A healthy pregnancy is certainly a dream of most couples expecting a child. Experiencing pregnancy for the first time can be unnerving and would usually cost a lot of anxiety. Any changes to the body during the pregnancy, although subtle such as spots of blood, is easily recognised and raises concerns. This can explain why most women being pregnant for the first time are likely to pay more visits to a doctor to make sure nothing bad is happening. In this DoctorOnCall article, we will be talking on “can a subchorionic hematoma cause a miscarriage”.
Firstly, what is actually a subchorionic hematoma? A subchorionic hematoma is the bleeding beneath the chorion membranes covering the embryo. In short, it is accumulation of blood between the amniotic membrane and the uterine wall. Partial detachment of the chorion membranes from the uterine wall is the culprit of a subchorionic hematoma. A subchorionic hematoma or haemorrhage is the most common cause of a vaginal bleeding specifically during early pregnancy with most cases occurring within 10 to 20 weeks of gestational age.
Women experiencing a subchorionic hematoma typically show signs of vaginal bleeding but in some cases, may not exhibit any sign of bleeding and only be discovered during an ultrasound. Complaints of abdominal cramps or contraction is possible. The hematoma can be small or large but mostly are small ones. It is known what specific causes leading to a subchorionic hematoma but those at risk for acquiring one is:
- Malformation of uterus
- History of recurrent abortion
- History of pelvic infections
- Preeclampsia marked by high blood pressure during pregnancy and risk for organ failure
- In vitro fertilisation
Back to the main question of does subchorionic hematoma cause a miscarriage. The answer is not necessarily a yes. Although, there are few cases of patients with subchorionic hematoma shows increase risk for early pregnancy loss or risk for spontaneous abortion. If the subchorionic hematoma is detected in the early pregnancy much earlier, it can be an indicator of a much higher rate for a subsequent pregnancy failure. In general, a woman experiencing a subchorionic hematoma should not be worried of a possible complicated pregnancy as it is not a specific indicator to predict the pregnancy outcome.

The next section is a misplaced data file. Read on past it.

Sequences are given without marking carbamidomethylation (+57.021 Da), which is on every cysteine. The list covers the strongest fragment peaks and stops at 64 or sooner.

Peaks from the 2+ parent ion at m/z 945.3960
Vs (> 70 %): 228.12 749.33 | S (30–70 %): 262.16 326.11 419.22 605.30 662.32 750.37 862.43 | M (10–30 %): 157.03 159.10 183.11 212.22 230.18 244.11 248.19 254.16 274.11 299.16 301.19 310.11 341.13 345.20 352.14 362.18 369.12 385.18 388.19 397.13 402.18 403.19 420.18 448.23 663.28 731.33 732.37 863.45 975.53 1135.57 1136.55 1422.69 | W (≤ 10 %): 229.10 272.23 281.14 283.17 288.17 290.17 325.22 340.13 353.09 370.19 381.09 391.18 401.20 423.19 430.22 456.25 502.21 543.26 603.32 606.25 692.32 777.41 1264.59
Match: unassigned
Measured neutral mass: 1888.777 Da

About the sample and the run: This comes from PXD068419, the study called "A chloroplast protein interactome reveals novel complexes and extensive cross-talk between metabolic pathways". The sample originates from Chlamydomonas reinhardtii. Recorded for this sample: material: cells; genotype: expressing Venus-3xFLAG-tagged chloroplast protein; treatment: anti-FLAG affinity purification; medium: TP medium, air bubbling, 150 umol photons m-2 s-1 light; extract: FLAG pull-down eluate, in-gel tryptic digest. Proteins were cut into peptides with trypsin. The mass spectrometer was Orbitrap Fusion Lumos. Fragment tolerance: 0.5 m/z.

Subchorionic hematomas only make one of the numerous causes of bleeding during pregnancy. Among causes includes cervical changes, implantation bleeding from the fertilised egg sticking into the womb, a miscarriage, an ectopic pregnancy which is characterised by the fertilised egg attached outside the womb, a molar pregnancy defined as abnormal growth of the placental tissues or an ongoing infection such as yeast infection. Since there are many other causes leading to a vaginal bleeding or blood spots, meeting healthcare professionals is necessary to rule out the possibility and to get the right diagnosis and treatment. Ultrasound and blood tests may be done to help physicians gain insight on the causes of the bleeding.
In the mild case of subchorionic hematomas, no specific treatment is required. They are advised to reduce activities which can cause strain on the uterus such as exercise and lifting heavy loads. Having bed rest can help to ease the symptoms and prevent increased blood pressure. Doctors might advise to take hormone medication such as progesterone to help prevent possible miscarriage. Healthcare professionals may teach the patient to monitor signs of early labour such as contractions or cramping so that they can reach the hospital on time for a preterm labour treatment. Regular follow-ups and frequent ultrasound checks are advised for these patients to monitor changes of the hematoma and the vaginal bleeding.